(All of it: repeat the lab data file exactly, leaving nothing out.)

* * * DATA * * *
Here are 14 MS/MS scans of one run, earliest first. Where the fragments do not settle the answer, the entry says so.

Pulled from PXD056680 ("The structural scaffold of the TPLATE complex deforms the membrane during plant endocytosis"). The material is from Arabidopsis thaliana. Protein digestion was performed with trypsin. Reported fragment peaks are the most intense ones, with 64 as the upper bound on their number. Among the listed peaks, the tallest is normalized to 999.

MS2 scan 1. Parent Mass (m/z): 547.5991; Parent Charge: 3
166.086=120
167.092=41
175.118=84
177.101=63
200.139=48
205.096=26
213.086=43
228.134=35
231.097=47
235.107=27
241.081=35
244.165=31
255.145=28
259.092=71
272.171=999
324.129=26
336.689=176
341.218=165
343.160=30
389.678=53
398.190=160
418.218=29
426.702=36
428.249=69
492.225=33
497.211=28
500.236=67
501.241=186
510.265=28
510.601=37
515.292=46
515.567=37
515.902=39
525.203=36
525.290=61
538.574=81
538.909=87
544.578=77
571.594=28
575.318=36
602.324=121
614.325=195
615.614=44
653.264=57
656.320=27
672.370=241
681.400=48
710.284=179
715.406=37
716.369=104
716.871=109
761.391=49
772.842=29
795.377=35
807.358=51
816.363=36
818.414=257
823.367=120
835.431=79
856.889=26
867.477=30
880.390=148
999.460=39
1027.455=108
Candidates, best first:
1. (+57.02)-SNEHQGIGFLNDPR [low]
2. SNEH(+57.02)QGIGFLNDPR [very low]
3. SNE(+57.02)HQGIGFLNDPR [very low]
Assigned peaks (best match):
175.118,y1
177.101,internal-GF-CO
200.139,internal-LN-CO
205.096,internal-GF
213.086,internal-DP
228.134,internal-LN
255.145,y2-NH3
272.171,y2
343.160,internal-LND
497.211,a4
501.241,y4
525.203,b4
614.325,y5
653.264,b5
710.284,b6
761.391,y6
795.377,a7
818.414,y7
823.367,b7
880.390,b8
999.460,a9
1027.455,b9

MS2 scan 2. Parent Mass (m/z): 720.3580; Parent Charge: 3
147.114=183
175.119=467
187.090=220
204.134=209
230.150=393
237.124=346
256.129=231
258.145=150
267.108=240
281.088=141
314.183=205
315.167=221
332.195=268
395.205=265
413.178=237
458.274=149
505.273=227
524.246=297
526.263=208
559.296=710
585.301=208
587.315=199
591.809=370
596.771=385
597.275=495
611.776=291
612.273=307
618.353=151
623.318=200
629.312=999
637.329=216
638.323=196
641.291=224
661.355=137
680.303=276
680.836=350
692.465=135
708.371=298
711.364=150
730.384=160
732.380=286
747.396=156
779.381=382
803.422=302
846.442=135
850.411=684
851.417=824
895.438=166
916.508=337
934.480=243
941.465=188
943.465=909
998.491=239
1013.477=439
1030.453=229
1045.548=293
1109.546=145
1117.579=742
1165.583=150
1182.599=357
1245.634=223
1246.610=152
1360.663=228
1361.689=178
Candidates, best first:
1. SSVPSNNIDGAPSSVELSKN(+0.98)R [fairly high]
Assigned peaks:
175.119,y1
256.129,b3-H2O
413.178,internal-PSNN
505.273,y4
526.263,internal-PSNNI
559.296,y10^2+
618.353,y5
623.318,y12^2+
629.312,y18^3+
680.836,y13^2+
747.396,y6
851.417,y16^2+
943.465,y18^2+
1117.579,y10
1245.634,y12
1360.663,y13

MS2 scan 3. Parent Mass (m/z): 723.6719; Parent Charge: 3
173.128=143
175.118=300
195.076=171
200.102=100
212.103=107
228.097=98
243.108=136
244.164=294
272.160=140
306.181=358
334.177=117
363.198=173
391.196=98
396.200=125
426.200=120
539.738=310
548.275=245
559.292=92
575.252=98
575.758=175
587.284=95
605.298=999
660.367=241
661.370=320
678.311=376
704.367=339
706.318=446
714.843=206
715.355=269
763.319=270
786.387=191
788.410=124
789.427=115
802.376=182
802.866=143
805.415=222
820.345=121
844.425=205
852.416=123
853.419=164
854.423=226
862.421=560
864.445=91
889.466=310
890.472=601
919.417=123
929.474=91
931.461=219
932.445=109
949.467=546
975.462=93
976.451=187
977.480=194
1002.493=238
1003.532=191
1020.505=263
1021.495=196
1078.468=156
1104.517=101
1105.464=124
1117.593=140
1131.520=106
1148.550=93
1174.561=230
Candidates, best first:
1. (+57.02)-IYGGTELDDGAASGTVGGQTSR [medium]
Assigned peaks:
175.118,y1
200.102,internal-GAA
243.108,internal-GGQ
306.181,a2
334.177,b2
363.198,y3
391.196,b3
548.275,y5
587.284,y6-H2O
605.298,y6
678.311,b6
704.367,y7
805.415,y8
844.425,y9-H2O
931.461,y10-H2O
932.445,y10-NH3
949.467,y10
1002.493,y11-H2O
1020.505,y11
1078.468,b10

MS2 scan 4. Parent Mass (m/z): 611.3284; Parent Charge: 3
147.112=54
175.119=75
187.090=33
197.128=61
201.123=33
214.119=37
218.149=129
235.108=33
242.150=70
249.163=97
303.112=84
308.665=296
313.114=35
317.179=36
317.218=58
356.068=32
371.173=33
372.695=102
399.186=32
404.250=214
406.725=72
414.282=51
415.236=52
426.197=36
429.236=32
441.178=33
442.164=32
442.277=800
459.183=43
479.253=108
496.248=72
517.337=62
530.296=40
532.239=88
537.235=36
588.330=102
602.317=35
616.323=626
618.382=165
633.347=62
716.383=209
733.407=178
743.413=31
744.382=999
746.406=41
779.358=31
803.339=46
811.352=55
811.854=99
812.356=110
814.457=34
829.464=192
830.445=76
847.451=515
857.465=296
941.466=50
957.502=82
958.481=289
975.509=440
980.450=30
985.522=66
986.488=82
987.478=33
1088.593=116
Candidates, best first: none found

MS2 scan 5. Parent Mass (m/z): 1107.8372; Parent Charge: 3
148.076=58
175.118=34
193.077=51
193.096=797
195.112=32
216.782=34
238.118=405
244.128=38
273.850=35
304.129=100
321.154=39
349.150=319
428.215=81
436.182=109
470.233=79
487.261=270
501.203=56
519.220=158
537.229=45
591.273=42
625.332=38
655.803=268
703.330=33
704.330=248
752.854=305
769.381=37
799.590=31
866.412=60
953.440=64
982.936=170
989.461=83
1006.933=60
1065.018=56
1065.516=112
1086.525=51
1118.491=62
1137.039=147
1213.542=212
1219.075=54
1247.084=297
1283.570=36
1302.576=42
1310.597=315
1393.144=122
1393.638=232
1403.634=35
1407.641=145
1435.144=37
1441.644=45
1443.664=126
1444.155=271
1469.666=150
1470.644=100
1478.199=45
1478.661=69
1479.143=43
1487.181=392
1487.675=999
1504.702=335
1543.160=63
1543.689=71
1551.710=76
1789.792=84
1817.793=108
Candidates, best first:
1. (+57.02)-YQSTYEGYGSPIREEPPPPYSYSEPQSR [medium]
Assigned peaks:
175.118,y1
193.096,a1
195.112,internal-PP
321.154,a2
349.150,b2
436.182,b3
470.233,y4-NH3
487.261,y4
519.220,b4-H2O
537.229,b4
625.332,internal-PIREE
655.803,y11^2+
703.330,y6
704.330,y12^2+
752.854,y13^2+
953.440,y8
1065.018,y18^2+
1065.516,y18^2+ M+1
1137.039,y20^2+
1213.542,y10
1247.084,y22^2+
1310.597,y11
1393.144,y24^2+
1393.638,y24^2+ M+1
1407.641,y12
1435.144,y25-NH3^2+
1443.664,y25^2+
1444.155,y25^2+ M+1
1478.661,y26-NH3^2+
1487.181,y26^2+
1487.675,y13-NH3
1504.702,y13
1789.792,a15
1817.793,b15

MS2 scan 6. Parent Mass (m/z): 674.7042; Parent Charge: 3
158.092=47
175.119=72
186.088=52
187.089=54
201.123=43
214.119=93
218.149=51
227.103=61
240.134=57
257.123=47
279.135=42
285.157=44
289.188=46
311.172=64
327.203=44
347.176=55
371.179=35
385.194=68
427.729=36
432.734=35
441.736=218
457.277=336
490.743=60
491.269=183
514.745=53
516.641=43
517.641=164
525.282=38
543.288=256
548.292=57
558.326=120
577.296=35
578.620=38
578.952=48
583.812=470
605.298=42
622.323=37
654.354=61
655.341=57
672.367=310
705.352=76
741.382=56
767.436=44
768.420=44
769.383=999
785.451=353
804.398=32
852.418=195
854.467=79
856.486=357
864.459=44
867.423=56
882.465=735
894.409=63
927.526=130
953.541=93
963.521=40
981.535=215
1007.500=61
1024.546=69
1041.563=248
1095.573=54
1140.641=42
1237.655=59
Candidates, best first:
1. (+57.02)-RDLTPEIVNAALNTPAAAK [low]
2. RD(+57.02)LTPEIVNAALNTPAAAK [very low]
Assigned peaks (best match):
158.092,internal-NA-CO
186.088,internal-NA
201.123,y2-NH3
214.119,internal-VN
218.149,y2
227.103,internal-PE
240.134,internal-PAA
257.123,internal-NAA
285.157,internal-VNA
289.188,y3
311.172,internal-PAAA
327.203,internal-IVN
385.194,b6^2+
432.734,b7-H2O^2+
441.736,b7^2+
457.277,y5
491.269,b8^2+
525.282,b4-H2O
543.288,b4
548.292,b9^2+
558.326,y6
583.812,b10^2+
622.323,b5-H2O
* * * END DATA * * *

Here are 14 MS/MS scans of one run, earliest first. Where the fragments do not settle the answer, the entry says so.

Pulled from PXD056680 ("The structural scaffold of the TPLATE complex deforms the membrane during plant endocytosis"). The material is from Arabidopsis thaliana. Protein digestion was performed with trypsin. Reported fragment peaks are the most intense ones, with 64 as the upper bound on their number. Among the listed peaks, the tallest is normalized to 999.

MS2 scan 1. Parent Mass (m/z): 547.5991; Parent Charge: 3
166.086=120
167.092=41
175.118=84
177.101=63
200.139=48
205.096=26
213.086=43
228.134=35
231.097=47
235.107=27
241.081=35
244.165=31
255.145=28
259.092=71
272.171=999
324.129=26
336.689=176
341.218=165
343.160=30
389.678=53
398.190=160
418.218=29
426.702=36
428.249=69
492.225=33
497.211=28
500.236=67
501.241=186
510.265=28
510.601=37
515.292=46
515.567=37
515.902=39
525.203=36
525.290=61
538.574=81
538.909=87
544.578=77
571.594=28
575.318=36
602.324=121
614.325=195
615.614=44
653.264=57
656.320=27
672.370=241
681.400=48
710.284=179
715.406=37
716.369=104
716.871=109
761.391=49
772.842=29
795.377=35
807.358=51
816.363=36
818.414=257
823.367=120
835.431=79
856.889=26
867.477=30
880.390=148
999.460=39
1027.455=108
Candidates, best first:
1. (+57.02)-SNEHQGIGFLNDPR [low]
2. SNEH(+57.02)QGIGFLNDPR [very low]
3. SNE(+57.02)HQGIGFLNDPR [very low]
Assigned peaks (best match):
175.118,y1
177.101,internal-GF-CO
200.139,internal-LN-CO
205.096,internal-GF
213.086,internal-DP
228.134,internal-LN
255.145,y2-NH3
272.171,y2
343.160,internal-LND
497.211,a4
501.241,y4
525.203,b4
614.325,y5
653.264,b5
710.284,b6
761.391,y6
795.377,a7
818.414,y7
823.367,b7
880.390,b8
999.460,a9
1027.455,b9

MS2 scan 2. Parent Mass (m/z): 720.3580; Parent Charge: 3
147.114=183
175.119=467
187.090=220
204.134=209
230.150=393
237.124=346
256.129=231
258.145=150
267.108=240
281.088=141
314.183=205
315.167=221
332.195=268
395.205=265
413.178=237
458.274=149
505.273=227
524.246=297
526.263=208
559.296=710
585.301=208
587.315=199
591.809=370
596.771=385
597.275=495
611.776=291
612.273=307
618.353=151
623.318=200
629.312=999
637.329=216
638.323=196
641.291=224
661.355=137
680.303=276
680.836=350
692.465=135
708.371=298
711.364=150
730.384=160
732.380=286
747.396=156
779.381=382
803.422=302
846.442=135
850.411=684
851.417=824
895.438=166
916.508=337
934.480=243
941.465=188
943.465=909
998.491=239
1013.477=439
1030.453=229
1045.548=293
1109.546=145
1117.579=742
1165.583=150
1182.599=357
1245.634=223
1246.610=152
1360.663=228
1361.689=178
Candidates, best first:
1. SSVPSNNIDGAPSSVELSKN(+0.98)R [fairly high]
Assigned peaks:
175.119,y1
256.129,b3-H2O
413.178,internal-PSNN
505.273,y4
526.263,internal-PSNNI
559.296,y10^2+
618.353,y5
623.318,y12^2+
629.312,y18^3+
680.836,y13^2+
747.396,y6
851.417,y16^2+
943.465,y18^2+
1117.579,y10
1245.634,y12
1360.663,y13

MS2 scan 3. Parent Mass (m/z): 723.6719; Parent Charge: 3
173.128=143
175.118=300
195.076=171
200.102=100
212.103=107
228.097=98
243.108=136
244.164=294
272.160=140
306.181=358
334.177=117
363.198=173
391.196=98
396.200=125
426.200=120
539.738=310
548.275=245
559.292=92
575.252=98
575.758=175
587.284=95
605.298=999
660.367=241
661.370=320
678.311=376
704.367=339
706.318=446
714.843=206
715.355=269
763.319=270
786.387=191
788.410=124
789.427=115
802.376=182
802.866=143
805.415=222
820.345=121
844.425=205
852.416=123
853.419=164
854.423=226
862.421=560
864.445=91
889.466=310
890.472=601
919.417=123
929.474=91
931.461=219
932.445=109
949.467=546
975.462=93
976.451=187
977.480=194
1002.493=238
1003.532=191
1020.505=263
1021.495=196
1078.468=156
1104.517=101
1105.464=124
1117.593=140
1131.520=106
1148.550=93
1174.561=230
Candidates, best first:
1. (+57.02)-IYGGTELDDGAASGTVGGQTSR [medium]
Assigned peaks:
175.118,y1
200.102,internal-GAA
243.108,internal-GGQ
306.181,a2
334.177,b2
363.198,y3
391.196,b3
548.275,y5
587.284,y6-H2O
605.298,y6
678.311,b6
704.367,y7
805.415,y8
844.425,y9-H2O
931.461,y10-H2O
932.445,y10-NH3
949.467,y10
1002.493,y11-H2O
1020.505,y11
1078.468,b10

MS2 scan 4. Parent Mass (m/z): 611.3284; Parent Charge: 3
147.112=54
175.119=75
187.090=33
197.128=61
201.123=33
214.119=37
218.149=129
235.108=33
242.150=70
249.163=97
303.112=84
308.665=296
313.114=35
317.179=36
317.218=58
356.068=32
371.173=33
372.695=102
399.186=32
404.250=214
406.725=72
414.282=51
415.236=52
426.197=36
429.236=32
441.178=33
442.164=32
442.277=800
459.183=43
479.253=108
496.248=72
517.337=62
530.296=40
532.239=88
537.235=36
588.330=102
602.317=35
616.323=626
618.382=165
633.347=62
716.383=209
733.407=178
743.413=31
744.382=999
746.406=41
779.358=31
803.339=46
811.352=55
811.854=99
812.356=110
814.457=34
829.464=192
830.445=76
847.451=515
857.465=296
941.466=50
957.502=82
958.481=289
975.509=440
980.450=30
985.522=66
986.488=82
987.478=33
1088.593=116
Candidates, best first: none found

MS2 scan 5. Parent Mass (m/z): 1107.8372; Parent Charge: 3
148.076=58
175.118=34
193.077=51
193.096=797
195.112=32
216.782=34
238.118=405
244.128=38
273.850=35
304.129=100
321.154=39
349.150=319
428.215=81
436.182=109
470.233=79
487.261=270
501.203=56
519.220=158
537.229=45
591.273=42
625.332=38
655.803=268
703.330=33
704.330=248
752.854=305
769.381=37
799.590=31
866.412=60
953.440=64
982.936=170
989.461=83
1006.933=60
1065.018=56
1065.516=112
1086.525=51
1118.491=62
1137.039=147
1213.542=212
1219.075=54
1247.084=297
1283.570=36
1302.576=42
1310.597=315
1393.144=122
1393.638=232
1403.634=35
1407.641=145
1435.144=37
1441.644=45
1443.664=126
1444.155=271
1469.666=150
1470.644=100
1478.199=45
1478.661=69
1479.143=43
1487.181=392
1487.675=999
1504.702=335
1543.160=63
1543.689=71
1551.710=76
1789.792=84
1817.793=108
Candidates, best first:
1. (+57.02)-YQSTYEGYGSPIREEPPPPYSYSEPQSR [medium]
Assigned peaks:
175.118,y1
193.096,a1
195.112,internal-PP
321.154,a2
349.150,b2
436.182,b3
470.233,y4-NH3
487.261,y4
519.220,b4-H2O
537.229,b4
625.332,internal-PIREE
655.803,y11^2+
703.330,y6
704.330,y12^2+
752.854,y13^2+
953.440,y8
1065.018,y18^2+
1065.516,y18^2+ M+1
1137.039,y20^2+
1213.542,y10
1247.084,y22^2+
1310.597,y11
1393.144,y24^2+
1393.638,y24^2+ M+1
1407.641,y12
1435.144,y25-NH3^2+
1443.664,y25^2+
1444.155,y25^2+ M+1
1478.661,y26-NH3^2+
1487.181,y26^2+
1487.675,y13-NH3
1504.702,y13
1789.792,a15
1817.793,b15

MS2 scan 6. Parent Mass (m/z): 674.7042; Parent Charge: 3
158.092=47
175.119=72
186.088=52
187.089=54
201.123=43
214.119=93
218.149=51
227.103=61
240.134=57
257.123=47
279.135=42
285.157=44
289.188=46
311.172=64
327.203=44
347.176=55
371.179=35
385.194=68
427.729=36
432.734=35
441.736=218
457.277=336
490.743=60
491.269=183
514.745=53
516.641=43
517.641=164
525.282=38
543.288=256
548.292=57
558.326=120
577.296=35
578.620=38
578.952=48
583.812=470
605.298=42
622.323=37
654.354=61
655.341=57
672.367=310
705.352=76
741.382=56
767.436=44
768.420=44
769.383=999
785.451=353
804.398=32
852.418=195
854.467=79
856.486=357
864.459=44
867.423=56
882.465=735
894.409=63
927.526=130
953.541=93
963.521=40
981.535=215
1007.500=61
1024.546=69
1041.563=248
1095.573=54
1140.641=42
1237.655=59
Candidates, best first:
1. (+57.02)-RDLTPEIVNAALNTPAAAK [low]
2. RD(+57.02)LTPEIVNAALNTPAAAK [very low]
Assigned peaks (best match):
158.092,internal-NA-CO
186.088,internal-NA
201.123,y2-NH3
214.119,internal-VN
218.149,y2
227.103,internal-PE
240.134,internal-PAA
257.123,internal-NAA
285.157,internal-VNA
289.188,y3
311.172,internal-PAAA
327.203,internal-IVN
385.194,b6^2+
432.734,b7-H2O^2+
441.736,b7^2+
457.277,y5
491.269,b8^2+
525.282,b4-H2O
543.288,b4
548.292,b9^2+
558.326,y6
583.812,b10^2+
622.323,b5-H2O